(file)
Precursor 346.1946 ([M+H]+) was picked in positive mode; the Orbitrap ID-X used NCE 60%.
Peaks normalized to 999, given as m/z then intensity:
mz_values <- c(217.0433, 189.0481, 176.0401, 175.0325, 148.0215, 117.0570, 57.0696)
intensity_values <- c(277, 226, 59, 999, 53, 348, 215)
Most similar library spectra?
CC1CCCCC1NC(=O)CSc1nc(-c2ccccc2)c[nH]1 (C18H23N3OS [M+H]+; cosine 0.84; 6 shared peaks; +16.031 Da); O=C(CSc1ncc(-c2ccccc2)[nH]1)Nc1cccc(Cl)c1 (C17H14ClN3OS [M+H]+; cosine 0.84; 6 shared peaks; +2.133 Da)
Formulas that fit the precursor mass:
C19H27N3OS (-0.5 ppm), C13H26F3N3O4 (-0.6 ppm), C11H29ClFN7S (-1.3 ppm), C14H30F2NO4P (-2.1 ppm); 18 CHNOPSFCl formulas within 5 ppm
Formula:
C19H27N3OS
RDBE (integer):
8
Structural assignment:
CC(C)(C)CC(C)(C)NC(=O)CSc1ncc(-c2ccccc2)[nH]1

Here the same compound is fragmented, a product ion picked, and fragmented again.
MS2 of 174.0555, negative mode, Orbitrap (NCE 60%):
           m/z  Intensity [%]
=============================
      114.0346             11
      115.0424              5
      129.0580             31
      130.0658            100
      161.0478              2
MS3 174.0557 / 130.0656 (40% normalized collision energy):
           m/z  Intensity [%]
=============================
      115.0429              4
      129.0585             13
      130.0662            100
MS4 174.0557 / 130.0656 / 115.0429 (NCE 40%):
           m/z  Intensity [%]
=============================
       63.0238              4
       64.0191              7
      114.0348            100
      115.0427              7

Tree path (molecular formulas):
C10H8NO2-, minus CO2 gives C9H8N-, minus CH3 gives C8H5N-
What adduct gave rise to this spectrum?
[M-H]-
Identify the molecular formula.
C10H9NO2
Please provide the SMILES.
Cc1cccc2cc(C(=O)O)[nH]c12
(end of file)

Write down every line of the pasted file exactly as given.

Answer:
Precursor 346.1946 ([M+H]+) was picked in positive mode; the Orbitrap ID-X used NCE 60%.
Peaks normalized to 999, given as m/z then intensity:
mz_values <- c(217.0433, 189.0481, 176.0401, 175.0325, 148.0215, 117.0570, 57.0696)
intensity_values <- c(277, 226, 59, 999, 53, 348, 215)
Most similar library spectra?
CC1CCCCC1NC(=O)CSc1nc(-c2ccccc2)c[nH]1 (C18H23N3OS [M+H]+; cosine 0.84; 6 shared peaks; +16.031 Da); O=C(CSc1ncc(-c2ccccc2)[nH]1)Nc1cccc(Cl)c1 (C17H14ClN3OS [M+H]+; cosine 0.84; 6 shared peaks; +2.133 Da)
Formulas that fit the precursor mass:
C19H27N3OS (-0.5 ppm), C13H26F3N3O4 (-0.6 ppm), C11H29ClFN7S (-1.3 ppm), C14H30F2NO4P (-2.1 ppm); 18 CHNOPSFCl formulas within 5 ppm
Formula:
C19H27N3OS
RDBE (integer):
8
Structural assignment:
CC(C)(C)CC(C)(C)NC(=O)CSc1ncc(-c2ccccc2)[nH]1

Here the same compound is fragmented, a product ion picked, and fragmented again.
MS2 of 174.0555, negative mode, Orbitrap (NCE 60%):
           m/z  Intensity [%]
=============================
      114.0346             11
      115.0424              5
      129.0580             31
      130.0658            100
      161.0478              2
MS3 174.0557 / 130.0656 (40% normalized collision energy):
           m/z  Intensity [%]
=============================
      115.0429              4
      129.0585             13
      130.0662            100
MS4 174.0557 / 130.0656 / 115.0429 (NCE 40%):
           m/z  Intensity [%]
=============================
       63.0238              4
       64.0191              7
      114.0348            100
      115.0427              7

Tree path (molecular formulas):
C10H8NO2-, minus CO2 gives C9H8N-, minus CH3 gives C8H5N-
What adduct gave rise to this spectrum?
[M-H]-
Identify the molecular formula.
C10H9NO2
Please provide the SMILES.
Cc1cccc2cc(C(=O)O)[nH]c12